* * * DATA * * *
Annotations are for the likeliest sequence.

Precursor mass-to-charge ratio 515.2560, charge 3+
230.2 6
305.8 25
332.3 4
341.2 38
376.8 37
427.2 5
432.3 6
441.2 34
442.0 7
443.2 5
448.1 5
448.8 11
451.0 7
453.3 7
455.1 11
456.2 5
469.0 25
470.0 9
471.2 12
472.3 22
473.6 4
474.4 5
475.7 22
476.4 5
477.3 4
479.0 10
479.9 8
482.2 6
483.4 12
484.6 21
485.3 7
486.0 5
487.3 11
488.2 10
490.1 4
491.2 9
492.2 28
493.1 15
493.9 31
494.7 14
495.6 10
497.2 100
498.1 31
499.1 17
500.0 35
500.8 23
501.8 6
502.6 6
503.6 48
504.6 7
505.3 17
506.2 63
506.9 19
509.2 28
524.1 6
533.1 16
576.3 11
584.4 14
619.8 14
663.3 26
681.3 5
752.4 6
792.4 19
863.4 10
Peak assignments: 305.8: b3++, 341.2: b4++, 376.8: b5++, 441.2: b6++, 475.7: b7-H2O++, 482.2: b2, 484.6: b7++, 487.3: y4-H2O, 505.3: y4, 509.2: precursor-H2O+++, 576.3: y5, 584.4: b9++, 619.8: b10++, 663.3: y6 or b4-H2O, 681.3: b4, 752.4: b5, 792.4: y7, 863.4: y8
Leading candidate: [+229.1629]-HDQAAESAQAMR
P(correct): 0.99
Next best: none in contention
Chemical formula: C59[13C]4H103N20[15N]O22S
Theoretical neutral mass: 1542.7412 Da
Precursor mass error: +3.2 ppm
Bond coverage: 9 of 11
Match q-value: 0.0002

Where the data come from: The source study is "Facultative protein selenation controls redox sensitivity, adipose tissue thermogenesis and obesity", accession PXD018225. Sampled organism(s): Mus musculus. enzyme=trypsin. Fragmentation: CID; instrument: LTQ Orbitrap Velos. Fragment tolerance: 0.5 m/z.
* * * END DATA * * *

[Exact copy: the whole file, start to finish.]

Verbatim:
Annotations are for the likeliest sequence.

Precursor mass-to-charge ratio 515.2560, charge 3+
230.2 6
305.8 25
332.3 4
341.2 38
376.8 37
427.2 5
432.3 6
441.2 34
442.0 7
443.2 5
448.1 5
448.8 11
451.0 7
453.3 7
455.1 11
456.2 5
469.0 25
470.0 9
471.2 12
472.3 22
473.6 4
474.4 5
475.7 22
476.4 5
477.3 4
479.0 10
479.9 8
482.2 6
483.4 12
484.6 21
485.3 7
486.0 5
487.3 11
488.2 10
490.1 4
491.2 9
492.2 28
493.1 15
493.9 31
494.7 14
495.6 10
497.2 100
498.1 31
499.1 17
500.0 35
500.8 23
501.8 6
502.6 6
503.6 48
504.6 7
505.3 17
506.2 63
506.9 19
509.2 28
524.1 6
533.1 16
576.3 11
584.4 14
619.8 14
663.3 26
681.3 5
752.4 6
792.4 19
863.4 10
Peak assignments: 305.8: b3++, 341.2: b4++, 376.8: b5++, 441.2: b6++, 475.7: b7-H2O++, 482.2: b2, 484.6: b7++, 487.3: y4-H2O, 505.3: y4, 509.2: precursor-H2O+++, 576.3: y5, 584.4: b9++, 619.8: b10++, 663.3: y6 or b4-H2O, 681.3: b4, 752.4: b5, 792.4: y7, 863.4: y8
Leading candidate: [+229.1629]-HDQAAESAQAMR
P(correct): 0.99
Next best: none in contention
Chemical formula: C59[13C]4H103N20[15N]O22S
Theoretical neutral mass: 1542.7412 Da
Precursor mass error: +3.2 ppm
Bond coverage: 9 of 11
Match q-value: 0.0002

Where the data come from: The source study is "Facultative protein selenation controls redox sensitivity, adipose tissue thermogenesis and obesity", accession PXD018225. Sampled organism(s): Mus musculus. enzyme=trypsin. Fragmentation: CID; instrument: LTQ Orbitrap Velos. Fragment tolerance: 0.5 m/z.